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Verilog Task

A function is meant to do some processing on the input and return a single value. In contrast, a task is more general and can calculate multiple result values and return them using output and inout type arguments.

Tasks can contain time-consuming simulation elements such as @, posedge, and others. Tasks are used in all programming languages, generally known as procedures or subroutines.

Data is passed to the task, the processing is done, and the result returned. They have to be specifically called, with the data ins and outs, rather than just wired into the general netlist.

Included in the main body of code, they can be called many times, reducing code repetition.

  • Tasks are defined in the module in which they are used. It is possible to define a task in a separate file and use the compiled directive, including the task in the file, which instantiates the task.
  • Tasks can include timing delays, such as posedge, negedge, # delay, and wait.
  • Tasks can have any number of inputs and outputs.
  • The variables declared within the task are local to that task. The order of declaration within the task defines how the variables passed to the task by the caller are used.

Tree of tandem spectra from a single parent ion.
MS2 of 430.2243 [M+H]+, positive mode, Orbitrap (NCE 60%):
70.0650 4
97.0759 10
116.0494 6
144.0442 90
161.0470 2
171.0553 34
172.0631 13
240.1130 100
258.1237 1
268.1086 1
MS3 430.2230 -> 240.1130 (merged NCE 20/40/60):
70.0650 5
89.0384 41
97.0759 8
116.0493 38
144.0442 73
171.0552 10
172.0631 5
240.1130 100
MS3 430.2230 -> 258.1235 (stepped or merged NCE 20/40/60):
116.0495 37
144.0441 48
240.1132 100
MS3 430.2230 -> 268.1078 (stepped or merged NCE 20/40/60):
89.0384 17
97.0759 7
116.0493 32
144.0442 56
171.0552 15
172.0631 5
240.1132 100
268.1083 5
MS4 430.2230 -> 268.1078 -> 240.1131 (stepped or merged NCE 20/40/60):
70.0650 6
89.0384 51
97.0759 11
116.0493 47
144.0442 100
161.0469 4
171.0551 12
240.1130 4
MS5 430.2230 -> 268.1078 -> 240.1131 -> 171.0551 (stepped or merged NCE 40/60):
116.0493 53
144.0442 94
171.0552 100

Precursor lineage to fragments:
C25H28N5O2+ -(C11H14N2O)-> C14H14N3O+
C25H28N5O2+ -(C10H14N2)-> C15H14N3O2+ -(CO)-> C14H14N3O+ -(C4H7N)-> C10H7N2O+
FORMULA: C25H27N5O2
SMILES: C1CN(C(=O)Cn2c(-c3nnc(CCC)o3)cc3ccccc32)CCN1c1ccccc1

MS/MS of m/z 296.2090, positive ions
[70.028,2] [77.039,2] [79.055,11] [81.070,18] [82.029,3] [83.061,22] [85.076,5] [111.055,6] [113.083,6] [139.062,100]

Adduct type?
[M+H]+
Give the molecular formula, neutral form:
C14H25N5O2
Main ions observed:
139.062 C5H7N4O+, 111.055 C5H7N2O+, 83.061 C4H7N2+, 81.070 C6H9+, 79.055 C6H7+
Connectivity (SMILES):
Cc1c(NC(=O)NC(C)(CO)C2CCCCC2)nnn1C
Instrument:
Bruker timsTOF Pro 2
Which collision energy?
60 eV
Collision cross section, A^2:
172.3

• Tasks can take, drive, and source global variables when no local variables are used. When local variables are used, the output is assigned only at the end of task execution.
  • Tasks can call another task or function.
  • Tasks can be used for modeling both combinational and sequential logic.

A task must be specifically called with a statement. It cannot be used within an expression as a function can.


A task begins with keyword task and ends with keyword endtask. Inputs and outputs are declared after the keyword task.

Local variables are declared after input and output declaration.

The keyword automatic will make the reentrant task. Otherwise, it will be static by default. If a task is static, all its member variables will be shared across different invocations of the same task that has been launched concurrently.

NOTE: Hierarchical references cannot access an automatic task item.

Calling a task

If the task does not need any arguments, then a list of arguments can be avoided. If the task needs arguments, they can be provided in the same statement as its invocation.

The task-enabling arguments (x, y, z) correspond to the arguments (a, b, c) defined by the task.

Since a and b are inputs, values of x and y will be placed in a and b, respectively. Because c is declared output and connected with z during invocation, the sum will automatically be passed to the variable z from c.

Global tasks

Tasks that are declared outside all modules are called global tasks as they have a global scope and can be called within any module.

After executes the above code, it produces the following output.

Difference between Function and Task

Function Task
It cannot have time-controlling statements/delay and hence executes in the same simulation time unit. It can contain time-controlling statements/delay and may only complete at some other time.
It cannot enable a task. It can enable other tasks and functions.
The function should have atleast one input argument and cannot have output or inout arguments. Tasks can have zero or more arguments of any type.
A function can return only a single value. It cannot return a value but can achieve the same effect using output arguments.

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